Theater review: ‘Uranium235’ at The Magnetic Theatre

BOMBS AWAY: In 'Uranium235,' President Harry S. Truman must decide whether to use the atomic bomb to end World War II. Pictured, from left, are Jim Weyhenmeyer, Dan Clancy, Mike Yow and Mary Katherine O'Donnell. Photo courtesy of The Magnetic Theatre

In the powerful premiere of Uranium235, onstage through Saturday, Nov. 18, at The Magnetic Theatre, President Harry S. Truman wrestles with perhaps the most horrific decision of the 20th century — whether or not to drop the atomic bomb on Japan. If the device works, it might bring an immediate end to World War II, saving the lives of ground troops who would otherwise be forced into a bloody land invasion. But the untested bomb would also kill many Japanese civilians and sentence others to radiation poisoning. The bomb might even set the atmosphere ablaze and destroy the world.

Asheville-based playwright David Brendan Hopes, veteran director Andrew Gall and a capable cast handle this intense subject matter with skill, weaving a mix of history, drama, fantasy and even song and dance.

Uranium235 contains certain slang terms for the Japanese and the Germans that are considered offensive today. Those slurs fit the era (1945), but some in the audience may squirm when hearing them. A disclaimer is flashed on screen before the show, but it might have been useful to have this explanation delivered by a speaker before the performance.

Uranium235 mostly takes place in the president’s office. Mike Yow gives a convincing turn as Truman. A compelling Mary Katherine O’Donnell is his mysterious muse Clio, an unconventional character who counsels the president. The play has a surreal feel, largely thanks to O’Donnell’s strong performance. (She also shares her notable singing voice.)

Truman is fresh in office after the death of Franklin D. Roosevelt. He is overwhelmed and angry about only just being informed of the atomic weapon. Adding to his frustration, others have long known of its development.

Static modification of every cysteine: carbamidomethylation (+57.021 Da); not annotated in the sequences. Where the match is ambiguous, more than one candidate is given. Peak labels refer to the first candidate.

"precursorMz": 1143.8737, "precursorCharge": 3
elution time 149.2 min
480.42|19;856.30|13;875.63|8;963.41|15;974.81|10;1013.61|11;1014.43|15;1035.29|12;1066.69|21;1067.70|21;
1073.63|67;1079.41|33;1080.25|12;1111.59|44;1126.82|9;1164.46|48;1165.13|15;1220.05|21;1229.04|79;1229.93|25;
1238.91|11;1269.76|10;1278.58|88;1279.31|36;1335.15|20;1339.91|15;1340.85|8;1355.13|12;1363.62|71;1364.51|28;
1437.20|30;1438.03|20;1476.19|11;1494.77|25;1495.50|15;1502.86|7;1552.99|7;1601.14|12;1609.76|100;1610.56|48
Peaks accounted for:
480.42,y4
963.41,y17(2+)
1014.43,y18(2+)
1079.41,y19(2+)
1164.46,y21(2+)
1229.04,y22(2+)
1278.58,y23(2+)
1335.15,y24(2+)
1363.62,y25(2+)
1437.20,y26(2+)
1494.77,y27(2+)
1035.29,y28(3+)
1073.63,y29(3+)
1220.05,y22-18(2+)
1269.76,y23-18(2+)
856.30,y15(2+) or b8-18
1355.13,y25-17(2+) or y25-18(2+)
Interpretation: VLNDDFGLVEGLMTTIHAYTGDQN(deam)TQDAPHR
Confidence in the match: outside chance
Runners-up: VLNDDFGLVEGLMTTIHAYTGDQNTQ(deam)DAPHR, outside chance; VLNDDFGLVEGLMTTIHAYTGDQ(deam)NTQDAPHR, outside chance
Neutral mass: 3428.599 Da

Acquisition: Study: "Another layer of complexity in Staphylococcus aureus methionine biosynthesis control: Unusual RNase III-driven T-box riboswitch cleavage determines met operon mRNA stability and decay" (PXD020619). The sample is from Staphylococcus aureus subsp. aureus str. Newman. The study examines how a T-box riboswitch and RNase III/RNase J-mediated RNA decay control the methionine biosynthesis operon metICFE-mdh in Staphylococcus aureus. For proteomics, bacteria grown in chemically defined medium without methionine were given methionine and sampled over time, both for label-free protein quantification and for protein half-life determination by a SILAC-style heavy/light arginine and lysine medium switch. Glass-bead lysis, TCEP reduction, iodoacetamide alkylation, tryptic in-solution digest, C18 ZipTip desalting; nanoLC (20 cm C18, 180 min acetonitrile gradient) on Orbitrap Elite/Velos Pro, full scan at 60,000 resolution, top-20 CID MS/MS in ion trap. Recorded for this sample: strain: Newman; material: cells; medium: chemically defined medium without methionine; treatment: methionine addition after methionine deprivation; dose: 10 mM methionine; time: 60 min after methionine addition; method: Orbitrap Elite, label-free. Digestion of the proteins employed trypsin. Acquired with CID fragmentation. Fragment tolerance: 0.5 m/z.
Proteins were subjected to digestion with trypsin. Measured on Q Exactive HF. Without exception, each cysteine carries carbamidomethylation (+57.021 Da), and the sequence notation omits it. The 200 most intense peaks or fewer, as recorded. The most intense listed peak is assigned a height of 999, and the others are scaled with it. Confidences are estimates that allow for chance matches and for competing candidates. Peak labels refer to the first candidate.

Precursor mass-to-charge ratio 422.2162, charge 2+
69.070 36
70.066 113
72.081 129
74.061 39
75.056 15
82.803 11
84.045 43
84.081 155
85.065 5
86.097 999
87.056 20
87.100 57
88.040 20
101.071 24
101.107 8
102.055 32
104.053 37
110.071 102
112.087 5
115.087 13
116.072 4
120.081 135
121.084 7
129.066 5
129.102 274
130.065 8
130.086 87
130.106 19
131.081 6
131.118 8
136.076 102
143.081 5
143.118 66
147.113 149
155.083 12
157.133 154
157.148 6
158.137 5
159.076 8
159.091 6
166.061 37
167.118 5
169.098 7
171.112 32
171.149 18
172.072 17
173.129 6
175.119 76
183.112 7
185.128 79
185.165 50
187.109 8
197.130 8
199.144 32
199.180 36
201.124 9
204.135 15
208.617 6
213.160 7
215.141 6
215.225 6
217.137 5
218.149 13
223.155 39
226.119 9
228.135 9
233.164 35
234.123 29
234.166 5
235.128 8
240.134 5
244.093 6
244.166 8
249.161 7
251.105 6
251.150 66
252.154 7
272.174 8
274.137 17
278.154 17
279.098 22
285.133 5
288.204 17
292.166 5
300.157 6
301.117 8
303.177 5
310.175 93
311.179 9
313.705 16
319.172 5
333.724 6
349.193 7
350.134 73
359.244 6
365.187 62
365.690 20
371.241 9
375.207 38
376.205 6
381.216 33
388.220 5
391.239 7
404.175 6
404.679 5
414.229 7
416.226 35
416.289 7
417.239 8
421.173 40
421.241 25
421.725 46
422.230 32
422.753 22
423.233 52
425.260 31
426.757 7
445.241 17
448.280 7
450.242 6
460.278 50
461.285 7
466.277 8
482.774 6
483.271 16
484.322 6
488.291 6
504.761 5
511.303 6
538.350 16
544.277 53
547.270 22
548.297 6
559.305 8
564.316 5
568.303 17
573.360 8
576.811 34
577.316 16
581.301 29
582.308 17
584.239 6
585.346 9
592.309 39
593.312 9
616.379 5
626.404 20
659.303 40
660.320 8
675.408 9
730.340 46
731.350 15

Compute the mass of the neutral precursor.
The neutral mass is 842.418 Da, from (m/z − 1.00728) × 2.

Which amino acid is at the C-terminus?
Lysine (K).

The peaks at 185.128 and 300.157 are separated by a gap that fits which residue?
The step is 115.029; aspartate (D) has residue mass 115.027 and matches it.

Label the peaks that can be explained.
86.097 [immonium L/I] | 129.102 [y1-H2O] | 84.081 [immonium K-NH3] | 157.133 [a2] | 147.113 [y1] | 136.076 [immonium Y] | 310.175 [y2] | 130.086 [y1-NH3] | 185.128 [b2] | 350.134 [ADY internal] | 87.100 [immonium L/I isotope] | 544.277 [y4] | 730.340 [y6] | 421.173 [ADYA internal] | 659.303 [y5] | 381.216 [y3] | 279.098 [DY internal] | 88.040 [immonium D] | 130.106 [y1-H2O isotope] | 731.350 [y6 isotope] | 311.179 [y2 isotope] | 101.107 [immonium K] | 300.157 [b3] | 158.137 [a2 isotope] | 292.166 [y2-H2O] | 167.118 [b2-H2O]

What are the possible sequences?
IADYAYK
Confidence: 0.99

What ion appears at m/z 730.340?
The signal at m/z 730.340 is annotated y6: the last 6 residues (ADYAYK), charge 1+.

Jim Weyhenmeyer plays Gen. Groves, who attempts to explain why the new president was not in on the big secret. Dan Clancy delivers as the cocky physicist J. Robert Oppenheimer, who helped build the bomb, but admits he doesn’t know if it will work.

A smaller story involves Jimmy (Kiran Bursenos), a young American student, who befriends Kiko (Lily Bartleson) a Japanese girl. Kiko dreams of her ancestral homeland, which is soon to be forever changed.

This heavy material is appropriately lightened by an ensemble of singer-dancers (Bartleson, Bursenos, Bia Holmes, Eugene Jones, Samuel Quinn Morris and Hannah Williams-Beaver), showcasing wartime songs. They sometimes enter from the back of the theater or even come offstage and into the audience.

Authentic-looking dress for all the players adds icing to the cake. A cheer is deserved for costume designer Kayren McKnight.

Gall, The Magnetic Theatre’s interim managing artistic director, and Hopes, whose works have been produced in New York, Los Angeles, Chicago and London, have delivered another thought-provoking winner.

WHAT: Uranium235
WHERE: The Magnetic Theatre, 375 Depot St.
WHEN: Through Saturday, Nov. 18. Thursdays-Saturdays, at 7:30 p.m. $16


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About Tony Kiss
Tony Kiss covers brewing news for the Xpress. He has been reporting on the Carolina beer scene since 1994. He's also covered distilling and cider making and spent 30 years reporting on area entertainment. Follow me @BeerguyTK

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One thought on “Theater review: ‘Uranium235’ at The Magnetic Theatre

  1. Big Al

    Not so long ago, a Japanese academic visited UNC-A to berate America for dropping the A-Bombs on Nagasaki & Hiroshima. How conveniently forgotten are the Rape of Nanking, the South Korean women forced into sex slavery (both of which influence Pacific Rim politics to this day), Pearl Harbor, the Bataan Death March, and the obvious fascism of the Greater Asian Co-Prosperity Sphere with which imperial Japan attempted to rationalize its’ invasions. When the sum total of Japan’s atrocities are tallied, they should be thankful that we stopped at two cities.

    Still, the decision to employ weapons of mass destruction was an emotionally, politically and morally complex one, especially when the man making it had been thrust into the role with no preparation. This play did a pretty good job of covering all of the bases when it could have toed the PC line or dived into syrupy patriotism (which I must admit I felt some of the musical numbers actually flirted with). Mike Yow’s performance as Truman was POWERFUL, Mary Katherine O’Donnell’s portrayal of Clio was seamless and graceful, and Dan Clancy’s contributions, while brief, were hard-hitting and straight, like the last nails that finish the construction and make the end product true. Kiran Bursenos showed remarkable flexibility in multiple roles, including a few healthy doses of the compassion necessary to keep a play about war from becoming pandering or propaganda.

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